Publisher: Team Cherry
Developer: Team Cherry
Platform: Switch, PC
Hidden away at Nintendo’s booth, a few choice stations were hosting a two-level demo of Hollow Knight: Silksong, the highly anticipated sequel project from Team Cherry. I had the chance to play through both levels, and the portion of Hornet’s adventure on display maintains the tradition of excellence established by the original.
An intro early in the demo helps set the stage for the story at hand, but doesn’t necessarily answer all our questions about what is happening in this particular adventure. In the original Hollow Knight, Hornet was a challenging boss and significant character to the unfolding story of Hallownest. As this new game opens, Hornet seems to have been taken prisoner, and while crossing a bridge in her caged conveyance, she bursts forth with webbing, and both she and her captors are flung down into a deep pit. From there, the focus seems to be on finding where she is, and who it was that tried to capture her.
In the first of two levels, the Moss Grotto, I explore a green and verdant leaf-covered level filled with branching climbing sections and the occasional diving bug, who I must dodge and then slash with my needle. One of the first things I notice is that Hornet mantles up onto ledges when she can’t quite make the jump, which can be a real life saver in certain circumstances.
Hornet fills her wheel of silk by attacking enemies, and once it’s full, she can trigger its use with a tap of the button. The heal happens much faster than the long and focused heal that was seen in Hollow Knight, and heals three health units. The speed of that heal changes the dynamic of play in significant ways, especially during boss fights, since it can be relied on to get you back up to fighting form in just a brief moment. The Moss Grotto area ends with a fight against a flying green bug, and I wouldn’t have survived without the availability of the fast heal.
The Deep Docks level shows off a more mechanized section of the strange world into which Hornet has been flung, filled with levers to pull and strange ringing bells that can be struck and sounded. While there, I take a few moments to explore the pause screen, and what it tells about the game. There appear to be at least two major currencies to collect; shell shards act as a crafting currency, while rosaries are a currency for trading. Here you can also see Hornet’s Needle weapon and cloak, and there’s strong reason to suspect that both can be upgraded.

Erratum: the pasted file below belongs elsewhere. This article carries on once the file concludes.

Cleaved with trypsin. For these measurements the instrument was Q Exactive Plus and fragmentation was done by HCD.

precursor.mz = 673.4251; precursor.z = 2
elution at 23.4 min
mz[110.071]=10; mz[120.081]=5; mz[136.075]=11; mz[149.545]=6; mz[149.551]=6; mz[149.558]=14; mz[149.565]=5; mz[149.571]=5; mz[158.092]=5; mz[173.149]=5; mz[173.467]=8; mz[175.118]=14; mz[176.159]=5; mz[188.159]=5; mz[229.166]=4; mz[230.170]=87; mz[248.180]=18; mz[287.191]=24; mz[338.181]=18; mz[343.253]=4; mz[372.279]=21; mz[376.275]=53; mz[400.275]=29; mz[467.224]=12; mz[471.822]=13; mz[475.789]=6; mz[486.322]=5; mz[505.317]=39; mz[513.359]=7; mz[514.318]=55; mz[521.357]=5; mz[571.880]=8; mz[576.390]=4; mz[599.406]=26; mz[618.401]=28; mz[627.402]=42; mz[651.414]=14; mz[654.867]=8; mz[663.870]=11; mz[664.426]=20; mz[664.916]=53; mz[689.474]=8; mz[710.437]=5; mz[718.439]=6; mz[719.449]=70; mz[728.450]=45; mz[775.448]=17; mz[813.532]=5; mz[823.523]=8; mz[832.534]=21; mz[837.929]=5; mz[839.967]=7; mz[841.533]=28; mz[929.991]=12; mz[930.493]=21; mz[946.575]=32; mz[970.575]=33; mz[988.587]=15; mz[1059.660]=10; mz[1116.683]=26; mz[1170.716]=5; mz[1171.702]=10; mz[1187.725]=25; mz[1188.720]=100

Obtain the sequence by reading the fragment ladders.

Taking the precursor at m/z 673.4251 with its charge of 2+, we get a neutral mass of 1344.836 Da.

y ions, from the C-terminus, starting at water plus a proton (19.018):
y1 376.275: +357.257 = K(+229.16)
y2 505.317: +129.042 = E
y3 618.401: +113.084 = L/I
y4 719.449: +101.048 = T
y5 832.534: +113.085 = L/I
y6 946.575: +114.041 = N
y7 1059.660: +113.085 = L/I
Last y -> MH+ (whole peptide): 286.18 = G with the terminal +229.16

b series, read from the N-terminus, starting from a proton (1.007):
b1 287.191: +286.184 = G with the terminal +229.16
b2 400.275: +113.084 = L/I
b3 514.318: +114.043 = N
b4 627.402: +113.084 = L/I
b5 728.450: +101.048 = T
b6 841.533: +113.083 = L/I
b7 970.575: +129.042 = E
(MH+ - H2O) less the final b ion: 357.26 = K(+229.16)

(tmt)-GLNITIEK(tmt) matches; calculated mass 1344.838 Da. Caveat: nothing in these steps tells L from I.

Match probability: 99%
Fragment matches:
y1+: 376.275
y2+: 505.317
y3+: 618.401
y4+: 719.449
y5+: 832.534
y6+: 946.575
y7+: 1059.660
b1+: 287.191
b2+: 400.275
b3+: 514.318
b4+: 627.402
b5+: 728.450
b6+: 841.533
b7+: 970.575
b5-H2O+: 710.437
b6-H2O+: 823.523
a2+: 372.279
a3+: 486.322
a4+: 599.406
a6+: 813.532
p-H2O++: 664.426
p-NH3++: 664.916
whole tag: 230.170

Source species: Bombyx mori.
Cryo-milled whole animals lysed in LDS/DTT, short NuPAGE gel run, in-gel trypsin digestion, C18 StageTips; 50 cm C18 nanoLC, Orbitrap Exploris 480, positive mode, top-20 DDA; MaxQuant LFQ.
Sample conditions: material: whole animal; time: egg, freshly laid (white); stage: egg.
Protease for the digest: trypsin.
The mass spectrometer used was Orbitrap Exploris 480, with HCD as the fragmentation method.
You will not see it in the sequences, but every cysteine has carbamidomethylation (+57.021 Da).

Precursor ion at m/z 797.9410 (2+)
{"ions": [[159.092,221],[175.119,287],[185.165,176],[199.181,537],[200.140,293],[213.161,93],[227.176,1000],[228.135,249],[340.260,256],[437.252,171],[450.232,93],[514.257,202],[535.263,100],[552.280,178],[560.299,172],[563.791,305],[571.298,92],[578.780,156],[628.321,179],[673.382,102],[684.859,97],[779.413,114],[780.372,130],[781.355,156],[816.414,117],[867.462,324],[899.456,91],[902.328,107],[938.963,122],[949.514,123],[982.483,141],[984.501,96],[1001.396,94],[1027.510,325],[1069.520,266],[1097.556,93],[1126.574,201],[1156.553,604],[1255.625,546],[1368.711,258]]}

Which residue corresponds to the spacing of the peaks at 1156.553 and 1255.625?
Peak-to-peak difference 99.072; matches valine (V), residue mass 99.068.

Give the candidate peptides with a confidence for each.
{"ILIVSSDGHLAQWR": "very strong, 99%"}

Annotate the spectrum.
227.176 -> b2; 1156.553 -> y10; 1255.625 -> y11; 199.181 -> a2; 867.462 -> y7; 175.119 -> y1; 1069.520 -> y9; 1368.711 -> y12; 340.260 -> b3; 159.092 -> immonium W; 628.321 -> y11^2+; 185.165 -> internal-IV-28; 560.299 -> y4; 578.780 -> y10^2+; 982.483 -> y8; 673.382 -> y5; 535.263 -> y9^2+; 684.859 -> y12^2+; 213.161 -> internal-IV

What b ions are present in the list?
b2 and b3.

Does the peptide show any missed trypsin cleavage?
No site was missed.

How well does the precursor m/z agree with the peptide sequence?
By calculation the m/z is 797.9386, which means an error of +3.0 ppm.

At one point in my exploration of Deep Docks, I encounter a smith bug hard at work, and a conversation unfolds. In an interesting variation from the style of these conversations in the original game, Hornet regularly speaks up during these conversations and we read her dialogue in addition to the NPC’s words. Having two-way conversations like this is nice, and helps to shed some light on the nature of the character you’re playing. Hornet comes across as highly educated but haughty, short-tempered but tersely polite.
The Deep Docks level ends with a challenging boss fight against another agile blade-wielder, and I died more than once, sending me back to my most recent bench. Upon returning to the site of my death, a spool of silk could be slashed, which refilled my healing meter just before getting into the big fight again, which was helpful.
Stepping back from individual moments, Silksong plays like a dream. The same tight action, gorgeous art style, and eerie mystery that defined the first games suffuses this new project. Hornet was one of the most intriguing character from that first game, so it feels like a natural outgrowth that this new game follows her as the new protagonist. I’m also pleased that the game is taking us to a new mysterious underground locale to discover, rather than simply expanding on the original game’s destinations. In short, what I saw of Silksong suggests that players of the original Hollow Knight should be justified in being excited about this follow-up; Team Cherry is offering all the right indications that Silksong should match or exceed the sophisticated depth, storytelling, and challenge of their first game.